Power from the people

It is odd looking back at the past summer's yelling and screaming about the possible sale of the Yukon Energy Corporation to a certain large private company.

It is odd looking back at the past summer’s yelling and screaming about the possible sale of the Yukon Energy Corporation to a certain large private company.

It seemed as if almost everyone was standing up to ensure Yukon Energy remained a publicly owned utility.

Yet just prior to all the publicity about the alleged sale discussions, one could not pick up a paper or turn on the radio without being barraged by a veritable diatribe against Yukon Energy.

At that time, citizens were angry at the utility for the non-stop power outages and were furious about the cost of power.

Then, once possible privatization rumours surfaced, everyone jumped to its defence.

Now the rumours have subsided and it does not look like the Yukon will be getting back to the familiar hate-the- corporation-but-love-the energy relationship.

That is because the Yukon is finally catching up to the rest of the 21st century and is about to enter the world of independent power production.

The Yukon government has released a draft discussion paper about independent power production and net metering.

It is inviting public feedback until January 29th.

That is when everyone will be broke from all the holiday festivities and upset over the New Year power bill, so it should be interesting to see some of the submissions.

What the discussion paper essentially boils down to is that the Yukon government is considering letting companies and individuals other than the Yukon Energy Corporation and Yukon Electrical Company Limited generate electricity.

This can be done in two ways.

The first concept is independent power production.

This is when a company or an individual other than a utility generates electricity for sale to utilities.

They will be dependent on the current utilities, Yukon Energy and Yukon Electrical, to purchase and distribute the power they produce.

For example, if a individual was to put up a few wind turbines on a plot of land that was suitably windy he or she could then sell the power to the utilities.

Note that the individual does not sell the power to his those who need it.

The electricity is purchased and distributed by the existing utilities and they sell it on to interested customers.

The second concept is net metering.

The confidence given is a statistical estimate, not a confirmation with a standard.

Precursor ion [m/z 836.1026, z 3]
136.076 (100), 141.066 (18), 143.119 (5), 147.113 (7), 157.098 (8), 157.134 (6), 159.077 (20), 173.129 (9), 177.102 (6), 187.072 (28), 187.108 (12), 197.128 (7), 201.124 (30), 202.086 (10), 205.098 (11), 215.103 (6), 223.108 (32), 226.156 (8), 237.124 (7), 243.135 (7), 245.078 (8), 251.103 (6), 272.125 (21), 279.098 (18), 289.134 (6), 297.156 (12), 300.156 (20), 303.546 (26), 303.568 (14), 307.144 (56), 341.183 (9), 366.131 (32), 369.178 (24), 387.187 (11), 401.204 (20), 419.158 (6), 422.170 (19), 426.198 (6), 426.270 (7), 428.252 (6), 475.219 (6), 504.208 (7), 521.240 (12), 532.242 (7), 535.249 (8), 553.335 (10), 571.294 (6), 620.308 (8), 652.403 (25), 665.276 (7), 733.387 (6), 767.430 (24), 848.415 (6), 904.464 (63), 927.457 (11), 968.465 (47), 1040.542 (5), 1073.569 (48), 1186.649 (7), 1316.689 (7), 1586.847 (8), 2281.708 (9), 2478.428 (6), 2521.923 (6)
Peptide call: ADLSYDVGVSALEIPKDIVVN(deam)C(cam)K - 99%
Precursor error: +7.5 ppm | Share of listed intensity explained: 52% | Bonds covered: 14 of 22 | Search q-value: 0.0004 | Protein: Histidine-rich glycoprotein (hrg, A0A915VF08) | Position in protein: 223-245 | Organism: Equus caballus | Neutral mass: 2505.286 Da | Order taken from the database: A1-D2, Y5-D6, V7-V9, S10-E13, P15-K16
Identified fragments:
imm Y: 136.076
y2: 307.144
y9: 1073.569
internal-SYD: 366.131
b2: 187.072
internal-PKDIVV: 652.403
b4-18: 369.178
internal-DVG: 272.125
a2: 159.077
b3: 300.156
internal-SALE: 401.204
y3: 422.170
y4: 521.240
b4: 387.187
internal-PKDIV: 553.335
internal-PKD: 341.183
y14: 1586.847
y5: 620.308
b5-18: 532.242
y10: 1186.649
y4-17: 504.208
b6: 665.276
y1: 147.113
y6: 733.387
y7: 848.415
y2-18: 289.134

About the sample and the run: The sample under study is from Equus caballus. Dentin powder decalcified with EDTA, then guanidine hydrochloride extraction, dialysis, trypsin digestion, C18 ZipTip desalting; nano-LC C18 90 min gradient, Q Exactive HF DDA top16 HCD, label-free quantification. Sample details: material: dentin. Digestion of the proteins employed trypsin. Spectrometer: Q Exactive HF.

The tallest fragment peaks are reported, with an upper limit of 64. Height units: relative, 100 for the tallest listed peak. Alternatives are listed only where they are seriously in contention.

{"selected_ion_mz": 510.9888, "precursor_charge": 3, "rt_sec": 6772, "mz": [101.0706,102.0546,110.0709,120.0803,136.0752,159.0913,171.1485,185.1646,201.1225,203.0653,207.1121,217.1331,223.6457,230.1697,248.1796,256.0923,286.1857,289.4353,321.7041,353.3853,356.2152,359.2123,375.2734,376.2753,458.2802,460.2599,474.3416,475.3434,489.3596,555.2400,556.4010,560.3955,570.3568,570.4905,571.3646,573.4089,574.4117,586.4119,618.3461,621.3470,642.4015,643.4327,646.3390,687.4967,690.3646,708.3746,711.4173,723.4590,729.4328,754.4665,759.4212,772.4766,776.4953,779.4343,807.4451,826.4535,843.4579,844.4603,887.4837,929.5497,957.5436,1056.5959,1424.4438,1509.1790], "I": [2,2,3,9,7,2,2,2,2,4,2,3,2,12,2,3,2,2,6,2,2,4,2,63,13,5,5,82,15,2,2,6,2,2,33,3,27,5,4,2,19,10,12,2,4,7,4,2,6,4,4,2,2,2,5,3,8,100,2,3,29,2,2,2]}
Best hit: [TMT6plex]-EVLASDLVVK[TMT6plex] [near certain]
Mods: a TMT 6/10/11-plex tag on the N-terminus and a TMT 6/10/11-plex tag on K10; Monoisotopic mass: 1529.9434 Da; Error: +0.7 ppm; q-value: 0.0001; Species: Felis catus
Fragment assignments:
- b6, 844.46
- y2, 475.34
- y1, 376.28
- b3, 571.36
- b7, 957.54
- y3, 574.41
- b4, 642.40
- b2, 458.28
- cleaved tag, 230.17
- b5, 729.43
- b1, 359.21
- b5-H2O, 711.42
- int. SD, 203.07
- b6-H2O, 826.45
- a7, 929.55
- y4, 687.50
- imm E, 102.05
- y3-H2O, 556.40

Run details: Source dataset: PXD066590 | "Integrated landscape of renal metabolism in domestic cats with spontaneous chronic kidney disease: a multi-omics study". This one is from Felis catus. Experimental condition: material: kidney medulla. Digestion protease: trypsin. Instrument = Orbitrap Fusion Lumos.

It allows utility customers to sell electricity they have created at home back to the grid.

Sometimes net metering customers can receive a credit for the electricity they generate.

An example would be a house that has some solar panels.

In the summer, it is possible that there could be surplus power that the house does not need.

This power might be sold to Yukon Energy or Yukon Electrical.

In the winter, all the power might used by the house, and extra power would then have to be purchased from the utilities.

In this particular case it might be possible to make a bit of money in the sunny summer months but then have to spend money to get power during the winter months.

Now one has nice mental images of hard-working Yukoners and locally owned entrepreneurial companies stepping forward with environmentally friendly, renewable-resource-oriented projects.

This is not necessarily the case, especially in the situation of independent power producers.

Depending on how the policy is developed it could be some big multinational that steps forward and decides to build a coal-fired power plant.

This would be environmentally disastrous.

A real-world example of this policy gone wrong is the case of British Columbia.

They have gone mad with rivers being dammed left, right and centre with their version of independent power projects.

The environmental impacts these projects are having are extremely negative.

Now the Yukon discussion paper does recognize that there are issues to be addressed.

In fact there are six points it wants Yukoners to respond to in regards to independent power producers and to net metering.

There are the sources of energy, the size of the projects, the grid connections, financial arrangements, regulatory framework and the role of government.

It is nice to see the Yukon government and the electrical utilities finally addressing the issue of independent power production.

If done right it could be an environmental benefit compared with the alternative of using diesel generators or constructing more dams.

If done wrong, it will be one more thing to complain about when discussing power generation in the Yukon.

Copies of the draft discussion paper can be downloaded from the Energy, Mines and Resources website at emr.gov.yk.ca.

Lewis Rifkind is a Whitehorse based part-time environmentalist.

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